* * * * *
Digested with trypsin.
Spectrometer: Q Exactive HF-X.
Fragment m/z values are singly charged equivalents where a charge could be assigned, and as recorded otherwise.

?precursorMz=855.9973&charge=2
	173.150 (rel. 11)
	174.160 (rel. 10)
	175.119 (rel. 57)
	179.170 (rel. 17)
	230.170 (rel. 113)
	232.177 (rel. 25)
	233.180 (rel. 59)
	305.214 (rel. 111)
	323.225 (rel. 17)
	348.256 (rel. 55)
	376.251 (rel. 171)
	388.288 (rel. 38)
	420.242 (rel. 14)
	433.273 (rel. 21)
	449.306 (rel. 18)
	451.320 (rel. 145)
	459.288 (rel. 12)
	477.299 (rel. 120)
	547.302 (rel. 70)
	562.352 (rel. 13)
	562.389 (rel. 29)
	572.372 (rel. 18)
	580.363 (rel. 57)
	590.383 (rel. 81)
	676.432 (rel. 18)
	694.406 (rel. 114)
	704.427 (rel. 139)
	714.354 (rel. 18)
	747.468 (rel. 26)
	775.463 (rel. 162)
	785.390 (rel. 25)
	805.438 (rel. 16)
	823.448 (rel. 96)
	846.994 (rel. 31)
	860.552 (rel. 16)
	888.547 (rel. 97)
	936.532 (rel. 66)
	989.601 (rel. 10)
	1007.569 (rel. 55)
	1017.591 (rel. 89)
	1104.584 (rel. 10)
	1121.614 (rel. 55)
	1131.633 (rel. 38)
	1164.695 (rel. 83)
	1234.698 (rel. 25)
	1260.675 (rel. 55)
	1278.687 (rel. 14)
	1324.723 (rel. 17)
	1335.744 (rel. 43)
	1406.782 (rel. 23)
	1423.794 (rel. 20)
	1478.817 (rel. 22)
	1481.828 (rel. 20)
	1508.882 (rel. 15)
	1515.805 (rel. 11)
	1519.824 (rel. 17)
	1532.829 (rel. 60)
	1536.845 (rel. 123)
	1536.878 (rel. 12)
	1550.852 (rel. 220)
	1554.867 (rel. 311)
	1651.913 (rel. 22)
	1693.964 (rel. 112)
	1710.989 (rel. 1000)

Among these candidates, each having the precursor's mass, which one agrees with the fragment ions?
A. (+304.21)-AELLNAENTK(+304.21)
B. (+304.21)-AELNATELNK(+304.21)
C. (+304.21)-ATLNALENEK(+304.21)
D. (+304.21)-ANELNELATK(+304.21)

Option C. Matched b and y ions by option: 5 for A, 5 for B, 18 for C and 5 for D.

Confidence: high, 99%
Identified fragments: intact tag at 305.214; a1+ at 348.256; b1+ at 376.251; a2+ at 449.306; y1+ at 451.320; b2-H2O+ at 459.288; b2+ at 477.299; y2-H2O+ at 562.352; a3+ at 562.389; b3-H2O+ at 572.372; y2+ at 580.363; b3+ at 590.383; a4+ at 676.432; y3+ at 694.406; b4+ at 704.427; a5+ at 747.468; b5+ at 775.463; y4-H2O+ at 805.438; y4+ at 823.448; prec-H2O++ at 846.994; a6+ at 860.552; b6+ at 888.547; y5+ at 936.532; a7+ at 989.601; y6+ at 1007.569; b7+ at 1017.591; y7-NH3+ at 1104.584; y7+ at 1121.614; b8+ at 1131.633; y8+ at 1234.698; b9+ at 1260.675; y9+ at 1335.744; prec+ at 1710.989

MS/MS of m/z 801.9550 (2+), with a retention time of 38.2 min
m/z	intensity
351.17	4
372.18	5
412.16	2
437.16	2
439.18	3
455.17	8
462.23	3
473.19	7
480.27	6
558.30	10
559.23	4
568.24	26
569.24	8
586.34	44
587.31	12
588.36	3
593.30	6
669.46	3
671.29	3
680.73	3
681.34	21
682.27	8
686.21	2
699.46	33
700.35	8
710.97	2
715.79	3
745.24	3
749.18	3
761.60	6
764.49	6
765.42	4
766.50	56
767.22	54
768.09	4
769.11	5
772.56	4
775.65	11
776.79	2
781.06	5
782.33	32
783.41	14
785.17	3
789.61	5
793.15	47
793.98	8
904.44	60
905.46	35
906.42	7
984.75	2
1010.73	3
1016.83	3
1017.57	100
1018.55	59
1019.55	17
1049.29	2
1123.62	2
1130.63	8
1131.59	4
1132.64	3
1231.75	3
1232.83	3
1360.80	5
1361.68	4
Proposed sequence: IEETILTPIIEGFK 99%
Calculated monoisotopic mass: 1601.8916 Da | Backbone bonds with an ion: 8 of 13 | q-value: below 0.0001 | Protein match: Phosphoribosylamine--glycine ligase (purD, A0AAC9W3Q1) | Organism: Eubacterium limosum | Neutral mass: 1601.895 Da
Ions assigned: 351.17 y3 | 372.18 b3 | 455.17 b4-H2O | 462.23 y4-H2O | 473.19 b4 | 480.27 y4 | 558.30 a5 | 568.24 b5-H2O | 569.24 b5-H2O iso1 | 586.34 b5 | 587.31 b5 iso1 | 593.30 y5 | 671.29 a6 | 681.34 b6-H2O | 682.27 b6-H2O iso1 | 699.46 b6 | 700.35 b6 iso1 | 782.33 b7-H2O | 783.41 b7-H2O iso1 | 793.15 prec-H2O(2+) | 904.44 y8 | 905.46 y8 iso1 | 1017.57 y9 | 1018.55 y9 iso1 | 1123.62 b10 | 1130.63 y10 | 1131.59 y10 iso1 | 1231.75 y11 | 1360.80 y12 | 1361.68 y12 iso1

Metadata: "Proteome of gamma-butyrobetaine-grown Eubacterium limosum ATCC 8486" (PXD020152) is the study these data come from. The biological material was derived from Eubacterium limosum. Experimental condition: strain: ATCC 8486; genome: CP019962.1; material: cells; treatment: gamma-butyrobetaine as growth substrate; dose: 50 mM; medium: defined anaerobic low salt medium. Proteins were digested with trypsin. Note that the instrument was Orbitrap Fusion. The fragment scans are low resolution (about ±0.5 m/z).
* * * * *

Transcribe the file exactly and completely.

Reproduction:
Digested with trypsin.
Spectrometer: Q Exactive HF-X.
Fragment m/z values are singly charged equivalents where a charge could be assigned, and as recorded otherwise.

?precursorMz=855.9973&charge=2
	173.150 (rel. 11)
	174.160 (rel. 10)
	175.119 (rel. 57)
	179.170 (rel. 17)
	230.170 (rel. 113)
	232.177 (rel. 25)
	233.180 (rel. 59)
	305.214 (rel. 111)
	323.225 (rel. 17)
	348.256 (rel. 55)
	376.251 (rel. 171)
	388.288 (rel. 38)
	420.242 (rel. 14)
	433.273 (rel. 21)
	449.306 (rel. 18)
	451.320 (rel. 145)
	459.288 (rel. 12)
	477.299 (rel. 120)
	547.302 (rel. 70)
	562.352 (rel. 13)
	562.389 (rel. 29)
	572.372 (rel. 18)
	580.363 (rel. 57)
	590.383 (rel. 81)
	676.432 (rel. 18)
	694.406 (rel. 114)
	704.427 (rel. 139)
	714.354 (rel. 18)
	747.468 (rel. 26)
	775.463 (rel. 162)
	785.390 (rel. 25)
	805.438 (rel. 16)
	823.448 (rel. 96)
	846.994 (rel. 31)
	860.552 (rel. 16)
	888.547 (rel. 97)
	936.532 (rel. 66)
	989.601 (rel. 10)
	1007.569 (rel. 55)
	1017.591 (rel. 89)
	1104.584 (rel. 10)
	1121.614 (rel. 55)
	1131.633 (rel. 38)
	1164.695 (rel. 83)
	1234.698 (rel. 25)
	1260.675 (rel. 55)
	1278.687 (rel. 14)
	1324.723 (rel. 17)
	1335.744 (rel. 43)
	1406.782 (rel. 23)
	1423.794 (rel. 20)
	1478.817 (rel. 22)
	1481.828 (rel. 20)
	1508.882 (rel. 15)
	1515.805 (rel. 11)
	1519.824 (rel. 17)
	1532.829 (rel. 60)
	1536.845 (rel. 123)
	1536.878 (rel. 12)
	1550.852 (rel. 220)
	1554.867 (rel. 311)
	1651.913 (rel. 22)
	1693.964 (rel. 112)
	1710.989 (rel. 1000)

Among these candidates, each having the precursor's mass, which one agrees with the fragment ions?
A. (+304.21)-AELLNAENTK(+304.21)
B. (+304.21)-AELNATELNK(+304.21)
C. (+304.21)-ATLNALENEK(+304.21)
D. (+304.21)-ANELNELATK(+304.21)

Option C. Matched b and y ions by option: 5 for A, 5 for B, 18 for C and 5 for D.

Confidence: high, 99%
Identified fragments: intact tag at 305.214; a1+ at 348.256; b1+ at 376.251; a2+ at 449.306; y1+ at 451.320; b2-H2O+ at 459.288; b2+ at 477.299; y2-H2O+ at 562.352; a3+ at 562.389; b3-H2O+ at 572.372; y2+ at 580.363; b3+ at 590.383; a4+ at 676.432; y3+ at 694.406; b4+ at 704.427; a5+ at 747.468; b5+ at 775.463; y4-H2O+ at 805.438; y4+ at 823.448; prec-H2O++ at 846.994; a6+ at 860.552; b6+ at 888.547; y5+ at 936.532; a7+ at 989.601; y6+ at 1007.569; b7+ at 1017.591; y7-NH3+ at 1104.584; y7+ at 1121.614; b8+ at 1131.633; y8+ at 1234.698; b9+ at 1260.675; y9+ at 1335.744; prec+ at 1710.989

MS/MS of m/z 801.9550 (2+), with a retention time of 38.2 min
m/z	intensity
351.17	4
372.18	5
412.16	2
437.16	2
439.18	3
455.17	8
462.23	3
473.19	7
480.27	6
558.30	10
559.23	4
568.24	26
569.24	8
586.34	44
587.31	12
588.36	3
593.30	6
669.46	3
671.29	3
680.73	3
681.34	21
682.27	8
686.21	2
699.46	33
700.35	8
710.97	2
715.79	3
745.24	3
749.18	3
761.60	6
764.49	6
765.42	4
766.50	56
767.22	54
768.09	4
769.11	5
772.56	4
775.65	11
776.79	2
781.06	5
782.33	32
783.41	14
785.17	3
789.61	5
793.15	47
793.98	8
904.44	60
905.46	35
906.42	7
984.75	2
1010.73	3
1016.83	3
1017.57	100
1018.55	59
1019.55	17
1049.29	2
1123.62	2
1130.63	8
1131.59	4
1132.64	3
1231.75	3
1232.83	3
1360.80	5
1361.68	4
Proposed sequence: IEETILTPIIEGFK 99%
Calculated monoisotopic mass: 1601.8916 Da | Backbone bonds with an ion: 8 of 13 | q-value: below 0.0001 | Protein match: Phosphoribosylamine--glycine ligase (purD, A0AAC9W3Q1) | Organism: Eubacterium limosum | Neutral mass: 1601.895 Da
Ions assigned: 351.17 y3 | 372.18 b3 | 455.17 b4-H2O | 462.23 y4-H2O | 473.19 b4 | 480.27 y4 | 558.30 a5 | 568.24 b5-H2O | 569.24 b5-H2O iso1 | 586.34 b5 | 587.31 b5 iso1 | 593.30 y5 | 671.29 a6 | 681.34 b6-H2O | 682.27 b6-H2O iso1 | 699.46 b6 | 700.35 b6 iso1 | 782.33 b7-H2O | 783.41 b7-H2O iso1 | 793.15 prec-H2O(2+) | 904.44 y8 | 905.46 y8 iso1 | 1017.57 y9 | 1018.55 y9 iso1 | 1123.62 b10 | 1130.63 y10 | 1131.59 y10 iso1 | 1231.75 y11 | 1360.80 y12 | 1361.68 y12 iso1

Metadata: "Proteome of gamma-butyrobetaine-grown Eubacterium limosum ATCC 8486" (PXD020152) is the study these data come from. The biological material was derived from Eubacterium limosum. Experimental condition: strain: ATCC 8486; genome: CP019962.1; material: cells; treatment: gamma-butyrobetaine as growth substrate; dose: 50 mM; medium: defined anaerobic low salt medium. Proteins were digested with trypsin. Note that the instrument was Orbitrap Fusion. The fragment scans are low resolution (about ±0.5 m/z).